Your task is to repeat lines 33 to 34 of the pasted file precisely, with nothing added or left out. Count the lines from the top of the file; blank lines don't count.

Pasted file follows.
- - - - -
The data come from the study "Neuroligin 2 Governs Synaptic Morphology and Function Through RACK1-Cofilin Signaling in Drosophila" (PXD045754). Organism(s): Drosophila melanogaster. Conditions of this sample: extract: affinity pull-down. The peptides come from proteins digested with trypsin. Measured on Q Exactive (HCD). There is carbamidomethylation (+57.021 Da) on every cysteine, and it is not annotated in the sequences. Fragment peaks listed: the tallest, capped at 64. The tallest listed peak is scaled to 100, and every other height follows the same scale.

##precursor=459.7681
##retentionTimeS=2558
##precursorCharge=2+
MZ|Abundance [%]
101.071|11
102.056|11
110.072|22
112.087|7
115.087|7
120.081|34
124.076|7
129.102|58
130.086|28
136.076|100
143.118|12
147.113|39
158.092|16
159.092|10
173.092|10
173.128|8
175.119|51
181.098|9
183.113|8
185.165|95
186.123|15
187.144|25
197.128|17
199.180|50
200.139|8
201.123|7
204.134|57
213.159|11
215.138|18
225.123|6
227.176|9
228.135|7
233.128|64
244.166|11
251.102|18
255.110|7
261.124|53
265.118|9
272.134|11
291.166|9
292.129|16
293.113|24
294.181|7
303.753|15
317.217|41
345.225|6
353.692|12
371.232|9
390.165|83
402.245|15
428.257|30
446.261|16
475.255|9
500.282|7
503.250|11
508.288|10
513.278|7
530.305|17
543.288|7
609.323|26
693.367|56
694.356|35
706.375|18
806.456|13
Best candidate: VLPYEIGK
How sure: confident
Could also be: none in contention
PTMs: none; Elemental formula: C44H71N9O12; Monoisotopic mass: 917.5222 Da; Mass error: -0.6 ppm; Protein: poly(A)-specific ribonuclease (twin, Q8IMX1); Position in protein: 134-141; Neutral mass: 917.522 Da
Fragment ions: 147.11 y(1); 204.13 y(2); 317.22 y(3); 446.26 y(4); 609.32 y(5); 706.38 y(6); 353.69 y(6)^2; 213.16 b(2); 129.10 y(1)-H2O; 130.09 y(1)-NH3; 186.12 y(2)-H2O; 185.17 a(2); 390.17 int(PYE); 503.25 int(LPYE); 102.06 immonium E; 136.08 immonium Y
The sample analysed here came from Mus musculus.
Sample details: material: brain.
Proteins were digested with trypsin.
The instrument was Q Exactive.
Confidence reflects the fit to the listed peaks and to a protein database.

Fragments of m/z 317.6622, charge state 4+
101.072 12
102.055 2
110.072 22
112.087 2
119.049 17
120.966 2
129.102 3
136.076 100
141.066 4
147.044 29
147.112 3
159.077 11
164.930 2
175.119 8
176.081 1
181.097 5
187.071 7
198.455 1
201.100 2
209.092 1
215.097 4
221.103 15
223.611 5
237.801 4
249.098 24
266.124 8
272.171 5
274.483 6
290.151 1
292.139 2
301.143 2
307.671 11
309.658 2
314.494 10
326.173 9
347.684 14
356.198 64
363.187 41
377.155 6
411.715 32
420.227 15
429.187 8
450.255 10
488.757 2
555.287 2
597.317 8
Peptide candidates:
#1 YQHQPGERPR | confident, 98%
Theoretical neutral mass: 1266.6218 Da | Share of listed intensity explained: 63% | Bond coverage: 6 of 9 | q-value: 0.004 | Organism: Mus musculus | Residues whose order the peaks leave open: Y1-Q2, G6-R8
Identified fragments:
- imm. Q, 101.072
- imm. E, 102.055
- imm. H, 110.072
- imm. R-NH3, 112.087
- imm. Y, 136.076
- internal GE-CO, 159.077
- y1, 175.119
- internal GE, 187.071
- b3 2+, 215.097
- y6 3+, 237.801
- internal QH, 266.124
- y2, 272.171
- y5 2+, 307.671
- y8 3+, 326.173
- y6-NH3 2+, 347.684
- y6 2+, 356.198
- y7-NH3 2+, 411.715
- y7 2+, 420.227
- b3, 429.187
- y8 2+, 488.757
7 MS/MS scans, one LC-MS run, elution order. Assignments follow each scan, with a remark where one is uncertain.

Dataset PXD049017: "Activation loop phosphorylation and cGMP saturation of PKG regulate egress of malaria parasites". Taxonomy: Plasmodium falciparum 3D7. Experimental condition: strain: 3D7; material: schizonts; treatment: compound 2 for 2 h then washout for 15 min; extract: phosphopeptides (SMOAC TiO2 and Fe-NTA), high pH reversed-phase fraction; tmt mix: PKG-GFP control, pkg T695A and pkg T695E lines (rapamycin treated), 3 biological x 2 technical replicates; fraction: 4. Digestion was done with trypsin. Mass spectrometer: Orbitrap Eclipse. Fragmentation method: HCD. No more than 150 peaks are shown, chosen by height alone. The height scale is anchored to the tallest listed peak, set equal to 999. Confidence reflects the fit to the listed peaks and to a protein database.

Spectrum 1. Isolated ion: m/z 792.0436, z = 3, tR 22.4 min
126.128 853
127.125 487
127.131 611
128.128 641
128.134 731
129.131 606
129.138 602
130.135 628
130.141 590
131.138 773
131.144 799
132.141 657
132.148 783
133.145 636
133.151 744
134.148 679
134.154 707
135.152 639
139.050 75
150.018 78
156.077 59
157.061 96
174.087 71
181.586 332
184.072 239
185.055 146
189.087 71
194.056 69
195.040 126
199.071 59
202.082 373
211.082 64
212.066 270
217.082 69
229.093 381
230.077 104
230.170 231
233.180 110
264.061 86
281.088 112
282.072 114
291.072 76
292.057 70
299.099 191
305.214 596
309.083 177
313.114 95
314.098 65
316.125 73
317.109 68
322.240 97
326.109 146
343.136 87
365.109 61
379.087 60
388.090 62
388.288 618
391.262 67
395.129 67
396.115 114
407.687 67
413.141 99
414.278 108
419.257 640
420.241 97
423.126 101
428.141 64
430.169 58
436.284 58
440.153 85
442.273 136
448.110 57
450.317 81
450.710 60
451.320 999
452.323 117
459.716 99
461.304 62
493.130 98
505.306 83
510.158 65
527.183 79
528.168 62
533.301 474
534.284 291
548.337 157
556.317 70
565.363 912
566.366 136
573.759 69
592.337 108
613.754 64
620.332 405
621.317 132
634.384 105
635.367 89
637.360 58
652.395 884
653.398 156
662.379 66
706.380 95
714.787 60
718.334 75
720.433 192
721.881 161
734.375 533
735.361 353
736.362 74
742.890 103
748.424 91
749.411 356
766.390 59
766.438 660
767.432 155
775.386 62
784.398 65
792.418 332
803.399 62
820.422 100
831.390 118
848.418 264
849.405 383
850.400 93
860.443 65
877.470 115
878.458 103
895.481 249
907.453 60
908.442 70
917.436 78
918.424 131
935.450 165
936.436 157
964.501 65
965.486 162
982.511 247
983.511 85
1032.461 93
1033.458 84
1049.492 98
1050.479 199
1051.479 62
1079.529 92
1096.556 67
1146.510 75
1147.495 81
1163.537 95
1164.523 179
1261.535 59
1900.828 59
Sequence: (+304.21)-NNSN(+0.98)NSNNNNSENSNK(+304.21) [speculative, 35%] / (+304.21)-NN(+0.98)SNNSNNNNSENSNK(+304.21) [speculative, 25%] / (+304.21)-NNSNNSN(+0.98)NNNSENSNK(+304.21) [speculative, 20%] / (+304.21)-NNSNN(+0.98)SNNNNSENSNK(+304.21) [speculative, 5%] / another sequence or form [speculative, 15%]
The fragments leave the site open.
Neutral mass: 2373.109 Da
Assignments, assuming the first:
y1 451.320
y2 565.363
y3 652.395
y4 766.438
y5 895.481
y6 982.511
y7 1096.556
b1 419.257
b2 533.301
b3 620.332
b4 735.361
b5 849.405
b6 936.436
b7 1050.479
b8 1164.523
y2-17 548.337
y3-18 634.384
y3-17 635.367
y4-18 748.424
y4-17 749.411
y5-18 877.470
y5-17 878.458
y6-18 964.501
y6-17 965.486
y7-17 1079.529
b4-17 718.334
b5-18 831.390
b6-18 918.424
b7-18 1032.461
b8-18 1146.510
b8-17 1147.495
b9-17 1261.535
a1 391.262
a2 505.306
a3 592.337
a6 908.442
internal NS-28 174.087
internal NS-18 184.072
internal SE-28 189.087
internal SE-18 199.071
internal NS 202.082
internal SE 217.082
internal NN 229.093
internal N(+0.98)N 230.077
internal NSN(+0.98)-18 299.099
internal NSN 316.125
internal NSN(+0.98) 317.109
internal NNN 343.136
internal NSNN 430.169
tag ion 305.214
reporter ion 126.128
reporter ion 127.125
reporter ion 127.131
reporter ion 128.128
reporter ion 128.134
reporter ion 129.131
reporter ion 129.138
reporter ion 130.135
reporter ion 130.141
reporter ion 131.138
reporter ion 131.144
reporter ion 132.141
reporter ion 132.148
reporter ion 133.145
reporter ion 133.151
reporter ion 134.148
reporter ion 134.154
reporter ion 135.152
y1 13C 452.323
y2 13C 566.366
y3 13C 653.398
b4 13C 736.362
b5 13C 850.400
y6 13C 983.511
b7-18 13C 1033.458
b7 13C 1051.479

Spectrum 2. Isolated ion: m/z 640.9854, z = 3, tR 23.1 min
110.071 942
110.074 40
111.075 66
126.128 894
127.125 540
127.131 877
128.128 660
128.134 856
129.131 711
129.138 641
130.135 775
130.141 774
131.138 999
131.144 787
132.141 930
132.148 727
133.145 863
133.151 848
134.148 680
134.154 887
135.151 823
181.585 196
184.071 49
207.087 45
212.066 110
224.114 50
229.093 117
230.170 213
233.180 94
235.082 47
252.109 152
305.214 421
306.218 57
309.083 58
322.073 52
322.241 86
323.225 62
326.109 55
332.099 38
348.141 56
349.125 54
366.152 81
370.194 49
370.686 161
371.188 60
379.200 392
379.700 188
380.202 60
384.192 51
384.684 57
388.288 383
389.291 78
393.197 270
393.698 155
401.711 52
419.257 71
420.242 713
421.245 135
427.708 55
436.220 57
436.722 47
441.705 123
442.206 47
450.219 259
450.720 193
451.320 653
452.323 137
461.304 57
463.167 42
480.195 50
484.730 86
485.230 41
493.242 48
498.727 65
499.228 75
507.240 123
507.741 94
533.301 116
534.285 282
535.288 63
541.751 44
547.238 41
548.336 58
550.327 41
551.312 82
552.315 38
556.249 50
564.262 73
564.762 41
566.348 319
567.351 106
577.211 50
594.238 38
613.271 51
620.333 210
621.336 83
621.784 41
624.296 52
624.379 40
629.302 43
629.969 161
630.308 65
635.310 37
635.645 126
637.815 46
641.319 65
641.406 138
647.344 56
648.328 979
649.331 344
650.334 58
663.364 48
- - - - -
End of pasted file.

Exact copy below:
213.159|11
215.138|18